In order to do that as accurately as possible, I got out some kit
parts, some paper, and a sharp pencil, and set to work with my
scanner, my trusty Power Mac G4, and Adobe Illustrator 8.0. My
methodology may not be "scientific", but my experience with this
sort of thing makes me believe that I'm certainly within a very
close tolerance on measurements.
I used the panel line where the wingtip joins the wing as a vertical
reference, since on the Sabre this panel line is parallel to the
longitudinal axis (and thus the line of flight) of the airplane. It
is this axis against which the wing sweep is measured. Both kit
wings were drawn using the same method, the same piece of paper, the
same scan, and were drawn at the same time to eliminate any errors
introduced from differing scanning parameters, etc.
I aligned both kit left hand upper wing halves on a vertical
reference line, carefully aligning the common panel line on both to
my reference. I taped the wing parts down and using a sharp drafting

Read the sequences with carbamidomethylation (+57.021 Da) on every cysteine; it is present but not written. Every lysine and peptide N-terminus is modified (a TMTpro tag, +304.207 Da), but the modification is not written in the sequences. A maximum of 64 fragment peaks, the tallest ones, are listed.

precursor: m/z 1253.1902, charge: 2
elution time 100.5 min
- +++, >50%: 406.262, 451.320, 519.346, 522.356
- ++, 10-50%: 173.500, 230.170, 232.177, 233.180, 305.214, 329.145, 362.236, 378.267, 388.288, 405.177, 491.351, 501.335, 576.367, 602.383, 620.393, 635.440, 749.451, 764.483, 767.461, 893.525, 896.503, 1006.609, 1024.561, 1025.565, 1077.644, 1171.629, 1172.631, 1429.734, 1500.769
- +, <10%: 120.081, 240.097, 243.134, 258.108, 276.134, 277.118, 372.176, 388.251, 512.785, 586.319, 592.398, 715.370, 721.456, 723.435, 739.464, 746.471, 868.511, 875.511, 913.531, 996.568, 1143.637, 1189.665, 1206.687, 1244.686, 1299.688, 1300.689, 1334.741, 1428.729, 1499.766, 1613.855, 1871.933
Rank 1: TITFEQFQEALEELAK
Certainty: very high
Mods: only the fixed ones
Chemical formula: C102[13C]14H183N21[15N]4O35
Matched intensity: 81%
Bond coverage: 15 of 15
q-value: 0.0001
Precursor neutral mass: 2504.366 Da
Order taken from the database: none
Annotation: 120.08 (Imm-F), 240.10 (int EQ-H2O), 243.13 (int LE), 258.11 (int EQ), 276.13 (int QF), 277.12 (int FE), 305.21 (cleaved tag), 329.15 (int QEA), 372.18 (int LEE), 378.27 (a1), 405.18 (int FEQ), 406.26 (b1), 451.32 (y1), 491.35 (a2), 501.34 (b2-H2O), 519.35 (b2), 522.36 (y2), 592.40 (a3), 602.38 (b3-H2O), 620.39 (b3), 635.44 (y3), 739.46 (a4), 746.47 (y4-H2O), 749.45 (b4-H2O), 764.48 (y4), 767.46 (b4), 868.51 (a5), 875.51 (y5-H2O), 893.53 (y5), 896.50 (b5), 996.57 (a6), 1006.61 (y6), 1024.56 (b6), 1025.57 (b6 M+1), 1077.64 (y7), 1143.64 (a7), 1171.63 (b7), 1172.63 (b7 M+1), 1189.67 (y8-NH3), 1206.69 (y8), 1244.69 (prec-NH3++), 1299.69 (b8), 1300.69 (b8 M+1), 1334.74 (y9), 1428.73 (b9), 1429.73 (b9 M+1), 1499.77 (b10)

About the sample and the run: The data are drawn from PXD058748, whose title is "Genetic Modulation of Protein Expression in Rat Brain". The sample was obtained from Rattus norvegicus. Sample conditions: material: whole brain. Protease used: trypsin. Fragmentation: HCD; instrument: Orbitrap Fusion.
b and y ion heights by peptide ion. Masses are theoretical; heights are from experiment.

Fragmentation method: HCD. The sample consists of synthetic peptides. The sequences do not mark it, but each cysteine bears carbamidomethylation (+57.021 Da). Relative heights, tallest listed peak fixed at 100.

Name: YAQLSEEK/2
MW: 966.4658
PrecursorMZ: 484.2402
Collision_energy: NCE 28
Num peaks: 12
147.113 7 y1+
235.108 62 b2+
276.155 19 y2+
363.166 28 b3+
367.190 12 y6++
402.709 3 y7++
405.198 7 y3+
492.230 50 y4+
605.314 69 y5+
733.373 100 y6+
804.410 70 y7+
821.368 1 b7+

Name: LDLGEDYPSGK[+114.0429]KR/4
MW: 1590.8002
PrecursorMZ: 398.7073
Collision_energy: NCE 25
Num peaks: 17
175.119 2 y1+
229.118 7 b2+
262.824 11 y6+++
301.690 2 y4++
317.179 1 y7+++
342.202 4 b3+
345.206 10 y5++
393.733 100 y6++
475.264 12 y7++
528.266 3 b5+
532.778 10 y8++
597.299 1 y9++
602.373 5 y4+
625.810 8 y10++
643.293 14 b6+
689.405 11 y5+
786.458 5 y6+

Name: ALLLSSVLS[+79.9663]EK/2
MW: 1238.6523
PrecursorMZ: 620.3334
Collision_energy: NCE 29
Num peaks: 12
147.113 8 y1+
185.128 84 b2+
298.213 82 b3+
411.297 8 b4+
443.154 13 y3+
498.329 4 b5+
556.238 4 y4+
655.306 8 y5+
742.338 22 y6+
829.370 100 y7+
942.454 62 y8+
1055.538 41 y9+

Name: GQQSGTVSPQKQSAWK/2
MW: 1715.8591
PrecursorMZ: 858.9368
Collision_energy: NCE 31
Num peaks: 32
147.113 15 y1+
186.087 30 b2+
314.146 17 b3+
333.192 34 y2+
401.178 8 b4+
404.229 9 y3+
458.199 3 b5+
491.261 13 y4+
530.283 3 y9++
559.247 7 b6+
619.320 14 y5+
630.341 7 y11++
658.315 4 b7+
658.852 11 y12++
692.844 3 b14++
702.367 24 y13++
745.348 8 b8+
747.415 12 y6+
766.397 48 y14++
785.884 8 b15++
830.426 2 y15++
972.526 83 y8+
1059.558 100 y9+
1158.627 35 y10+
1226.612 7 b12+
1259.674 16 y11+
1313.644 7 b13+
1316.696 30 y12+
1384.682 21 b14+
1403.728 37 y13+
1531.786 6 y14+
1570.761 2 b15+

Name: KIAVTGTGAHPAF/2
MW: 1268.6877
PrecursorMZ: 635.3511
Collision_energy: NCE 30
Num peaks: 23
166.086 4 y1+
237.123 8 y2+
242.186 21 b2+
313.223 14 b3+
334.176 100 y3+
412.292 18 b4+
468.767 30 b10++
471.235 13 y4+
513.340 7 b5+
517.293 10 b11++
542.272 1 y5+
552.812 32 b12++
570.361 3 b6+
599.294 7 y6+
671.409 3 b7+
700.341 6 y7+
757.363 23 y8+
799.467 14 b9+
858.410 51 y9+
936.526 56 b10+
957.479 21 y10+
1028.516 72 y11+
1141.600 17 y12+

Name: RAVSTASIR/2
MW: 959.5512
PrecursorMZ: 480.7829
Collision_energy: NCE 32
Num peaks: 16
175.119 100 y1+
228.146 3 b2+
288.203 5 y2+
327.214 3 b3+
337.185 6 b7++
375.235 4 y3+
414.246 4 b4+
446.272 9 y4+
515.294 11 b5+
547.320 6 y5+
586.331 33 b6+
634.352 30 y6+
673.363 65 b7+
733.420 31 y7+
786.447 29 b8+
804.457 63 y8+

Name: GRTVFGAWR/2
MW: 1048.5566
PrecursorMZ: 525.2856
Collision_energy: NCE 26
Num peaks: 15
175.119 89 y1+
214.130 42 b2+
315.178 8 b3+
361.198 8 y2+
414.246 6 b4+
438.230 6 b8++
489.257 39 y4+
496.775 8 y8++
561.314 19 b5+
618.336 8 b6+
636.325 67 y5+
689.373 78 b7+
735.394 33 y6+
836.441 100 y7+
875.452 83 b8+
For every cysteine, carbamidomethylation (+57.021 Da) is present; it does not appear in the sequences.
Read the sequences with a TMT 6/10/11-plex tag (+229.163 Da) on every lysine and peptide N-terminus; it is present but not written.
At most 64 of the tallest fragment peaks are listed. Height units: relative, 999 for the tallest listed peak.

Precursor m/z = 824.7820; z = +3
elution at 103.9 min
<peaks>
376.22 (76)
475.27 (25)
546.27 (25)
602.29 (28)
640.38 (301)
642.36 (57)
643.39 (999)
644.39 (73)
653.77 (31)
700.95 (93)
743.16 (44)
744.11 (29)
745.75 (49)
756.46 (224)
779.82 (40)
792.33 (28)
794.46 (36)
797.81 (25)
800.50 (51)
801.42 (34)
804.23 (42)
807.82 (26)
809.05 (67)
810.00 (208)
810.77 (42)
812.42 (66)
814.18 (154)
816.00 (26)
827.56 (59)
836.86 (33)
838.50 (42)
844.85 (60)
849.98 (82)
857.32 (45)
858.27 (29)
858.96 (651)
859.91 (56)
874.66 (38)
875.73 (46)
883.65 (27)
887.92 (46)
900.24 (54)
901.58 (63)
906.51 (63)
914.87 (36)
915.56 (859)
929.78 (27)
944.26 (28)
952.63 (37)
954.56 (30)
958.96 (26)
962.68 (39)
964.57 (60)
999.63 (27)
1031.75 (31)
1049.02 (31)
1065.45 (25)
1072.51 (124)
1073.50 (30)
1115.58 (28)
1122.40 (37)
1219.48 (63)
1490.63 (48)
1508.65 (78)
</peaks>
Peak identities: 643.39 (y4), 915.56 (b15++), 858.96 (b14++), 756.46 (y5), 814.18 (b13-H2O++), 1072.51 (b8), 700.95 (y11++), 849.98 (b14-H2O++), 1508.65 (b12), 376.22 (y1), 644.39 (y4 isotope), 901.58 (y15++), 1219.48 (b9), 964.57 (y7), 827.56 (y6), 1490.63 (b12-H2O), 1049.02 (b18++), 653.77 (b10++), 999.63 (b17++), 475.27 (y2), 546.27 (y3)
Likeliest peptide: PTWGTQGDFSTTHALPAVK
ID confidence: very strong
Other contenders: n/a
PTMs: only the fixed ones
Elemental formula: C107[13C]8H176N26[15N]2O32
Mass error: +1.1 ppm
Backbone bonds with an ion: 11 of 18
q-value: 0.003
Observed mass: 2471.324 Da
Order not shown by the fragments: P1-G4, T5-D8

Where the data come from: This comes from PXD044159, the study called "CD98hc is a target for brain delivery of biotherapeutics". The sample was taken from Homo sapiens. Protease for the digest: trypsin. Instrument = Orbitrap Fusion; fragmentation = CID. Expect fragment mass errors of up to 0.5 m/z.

pencil, precisely traced the leading and trailing edges onto the
paper. I was careful to keep my pencil very sharp and to make the
line as precisely even with the edges of the plastic as possible.
Then I scanned this piece of paper in at 720dpi in 'line art' mode
at 100% of actual size. This provided me with a black & white TIFF
image in very high resolution and at exactly the same size as the
This TIFF was then imported into Adobe Illustrator. I laid down
lines along the leading and trailing edges of the tracing, being
sure to have my vertical reference line exactly vertical on my
Illustrator document. I then used Illustrator's "blend" option, set
to blend the leading and trailing edge lines in three equal steps.
This gave me precisely evenly spaced lines at 25%, 50%, and 75% of
the chord along the entire span. Since the 50% and 75% lines were
not needed, I discarded them.
Using Illustrator's measurement tool, I then measured the precise
angle of each of my 25% chord lines. The results are as you see. The
tool caculates angles out to .001 degree, but since my eye can't